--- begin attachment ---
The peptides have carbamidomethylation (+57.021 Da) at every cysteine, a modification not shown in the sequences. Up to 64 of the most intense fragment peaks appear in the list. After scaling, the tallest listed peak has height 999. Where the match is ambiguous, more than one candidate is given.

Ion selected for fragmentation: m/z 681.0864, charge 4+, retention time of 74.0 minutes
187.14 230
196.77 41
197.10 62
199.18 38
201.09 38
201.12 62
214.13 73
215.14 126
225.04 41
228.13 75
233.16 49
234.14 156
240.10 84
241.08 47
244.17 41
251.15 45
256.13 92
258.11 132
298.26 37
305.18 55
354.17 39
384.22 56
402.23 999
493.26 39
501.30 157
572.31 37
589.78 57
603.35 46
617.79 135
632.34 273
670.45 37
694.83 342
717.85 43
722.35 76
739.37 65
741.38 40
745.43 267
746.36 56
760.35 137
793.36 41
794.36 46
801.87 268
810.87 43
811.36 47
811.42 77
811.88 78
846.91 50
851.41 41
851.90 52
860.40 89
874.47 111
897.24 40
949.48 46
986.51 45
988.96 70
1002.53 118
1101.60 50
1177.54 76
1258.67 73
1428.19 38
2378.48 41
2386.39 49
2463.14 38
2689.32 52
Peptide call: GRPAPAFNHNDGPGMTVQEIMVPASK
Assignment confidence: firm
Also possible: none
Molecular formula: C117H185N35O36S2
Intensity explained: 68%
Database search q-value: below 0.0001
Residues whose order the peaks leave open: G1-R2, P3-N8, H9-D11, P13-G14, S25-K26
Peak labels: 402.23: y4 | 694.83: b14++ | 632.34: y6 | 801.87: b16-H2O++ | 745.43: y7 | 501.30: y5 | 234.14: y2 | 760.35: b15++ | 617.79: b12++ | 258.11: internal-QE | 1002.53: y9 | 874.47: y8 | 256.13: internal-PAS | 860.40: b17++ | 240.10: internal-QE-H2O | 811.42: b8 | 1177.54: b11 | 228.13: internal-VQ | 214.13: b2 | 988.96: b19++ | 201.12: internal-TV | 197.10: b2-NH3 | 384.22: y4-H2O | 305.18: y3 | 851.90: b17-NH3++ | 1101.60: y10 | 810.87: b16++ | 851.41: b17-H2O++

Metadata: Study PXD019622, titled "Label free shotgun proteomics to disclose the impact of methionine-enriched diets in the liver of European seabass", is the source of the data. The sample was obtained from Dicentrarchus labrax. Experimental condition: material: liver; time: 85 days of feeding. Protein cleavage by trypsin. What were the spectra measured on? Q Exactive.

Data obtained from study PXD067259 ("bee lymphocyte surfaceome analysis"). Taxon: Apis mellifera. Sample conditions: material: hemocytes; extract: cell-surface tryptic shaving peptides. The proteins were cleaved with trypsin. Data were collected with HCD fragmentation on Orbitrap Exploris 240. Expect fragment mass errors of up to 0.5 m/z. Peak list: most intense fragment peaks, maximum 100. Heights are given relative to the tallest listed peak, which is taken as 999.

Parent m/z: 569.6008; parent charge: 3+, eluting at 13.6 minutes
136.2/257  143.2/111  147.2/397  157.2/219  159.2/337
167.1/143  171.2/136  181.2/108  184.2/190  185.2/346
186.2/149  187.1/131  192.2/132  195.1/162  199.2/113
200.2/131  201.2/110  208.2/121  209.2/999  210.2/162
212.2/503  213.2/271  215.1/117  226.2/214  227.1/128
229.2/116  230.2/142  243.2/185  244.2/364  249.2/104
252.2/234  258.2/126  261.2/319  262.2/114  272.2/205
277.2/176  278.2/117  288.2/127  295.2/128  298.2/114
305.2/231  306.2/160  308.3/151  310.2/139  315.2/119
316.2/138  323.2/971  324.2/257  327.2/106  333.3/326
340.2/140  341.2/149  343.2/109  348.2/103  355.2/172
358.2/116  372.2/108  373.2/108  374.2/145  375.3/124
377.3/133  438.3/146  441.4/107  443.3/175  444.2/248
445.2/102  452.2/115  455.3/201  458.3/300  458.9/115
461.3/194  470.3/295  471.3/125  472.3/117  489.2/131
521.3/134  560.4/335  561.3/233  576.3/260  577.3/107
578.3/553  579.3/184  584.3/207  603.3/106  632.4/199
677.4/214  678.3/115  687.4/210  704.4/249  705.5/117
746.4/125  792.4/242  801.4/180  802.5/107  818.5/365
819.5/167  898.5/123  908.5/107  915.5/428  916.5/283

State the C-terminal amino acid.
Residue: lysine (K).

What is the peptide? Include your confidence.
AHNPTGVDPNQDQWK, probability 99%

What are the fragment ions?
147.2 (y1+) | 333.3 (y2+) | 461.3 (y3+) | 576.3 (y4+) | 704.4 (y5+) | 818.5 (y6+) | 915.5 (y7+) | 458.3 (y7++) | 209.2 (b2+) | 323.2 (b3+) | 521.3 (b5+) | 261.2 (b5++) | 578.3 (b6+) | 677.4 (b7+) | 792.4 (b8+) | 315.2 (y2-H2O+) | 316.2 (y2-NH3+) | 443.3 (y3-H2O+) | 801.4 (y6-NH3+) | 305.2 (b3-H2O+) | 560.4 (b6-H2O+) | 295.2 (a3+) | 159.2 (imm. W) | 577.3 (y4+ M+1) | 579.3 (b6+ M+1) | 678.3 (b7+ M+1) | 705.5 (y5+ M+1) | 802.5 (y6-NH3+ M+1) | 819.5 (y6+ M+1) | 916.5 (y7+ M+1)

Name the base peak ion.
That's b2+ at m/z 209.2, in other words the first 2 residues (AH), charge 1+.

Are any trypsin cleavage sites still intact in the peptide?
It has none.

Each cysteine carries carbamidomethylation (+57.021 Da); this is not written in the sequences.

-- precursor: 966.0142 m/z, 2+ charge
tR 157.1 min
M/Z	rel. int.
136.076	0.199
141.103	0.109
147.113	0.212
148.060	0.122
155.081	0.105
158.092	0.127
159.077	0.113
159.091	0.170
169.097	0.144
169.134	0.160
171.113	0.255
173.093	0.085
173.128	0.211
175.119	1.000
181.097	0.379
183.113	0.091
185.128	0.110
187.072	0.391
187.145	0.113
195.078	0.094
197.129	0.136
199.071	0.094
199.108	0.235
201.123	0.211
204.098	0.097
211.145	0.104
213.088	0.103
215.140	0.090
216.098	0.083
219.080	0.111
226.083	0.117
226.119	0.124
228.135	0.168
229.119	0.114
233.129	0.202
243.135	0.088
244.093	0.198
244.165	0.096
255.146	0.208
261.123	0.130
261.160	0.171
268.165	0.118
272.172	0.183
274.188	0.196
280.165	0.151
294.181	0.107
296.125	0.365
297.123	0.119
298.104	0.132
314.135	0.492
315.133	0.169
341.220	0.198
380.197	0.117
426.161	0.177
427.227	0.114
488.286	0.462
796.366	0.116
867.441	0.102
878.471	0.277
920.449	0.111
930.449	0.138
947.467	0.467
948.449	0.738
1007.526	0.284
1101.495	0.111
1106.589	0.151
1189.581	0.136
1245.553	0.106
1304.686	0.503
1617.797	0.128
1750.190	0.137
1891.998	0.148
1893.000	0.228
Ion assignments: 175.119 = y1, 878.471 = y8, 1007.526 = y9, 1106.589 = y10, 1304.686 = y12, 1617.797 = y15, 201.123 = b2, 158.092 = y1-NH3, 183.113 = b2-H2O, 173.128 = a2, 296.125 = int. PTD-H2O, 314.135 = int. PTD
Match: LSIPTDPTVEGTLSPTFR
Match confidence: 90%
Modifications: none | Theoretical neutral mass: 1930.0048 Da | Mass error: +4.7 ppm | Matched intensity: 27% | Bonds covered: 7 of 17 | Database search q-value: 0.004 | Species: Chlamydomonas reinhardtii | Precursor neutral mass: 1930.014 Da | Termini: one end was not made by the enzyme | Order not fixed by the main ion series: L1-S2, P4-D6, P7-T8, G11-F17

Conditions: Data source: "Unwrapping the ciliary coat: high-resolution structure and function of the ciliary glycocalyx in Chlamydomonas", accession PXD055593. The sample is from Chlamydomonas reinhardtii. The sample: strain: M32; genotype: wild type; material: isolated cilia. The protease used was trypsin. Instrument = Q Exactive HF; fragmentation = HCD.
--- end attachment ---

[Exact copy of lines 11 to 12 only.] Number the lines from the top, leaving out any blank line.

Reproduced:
225.04 41
228.13 75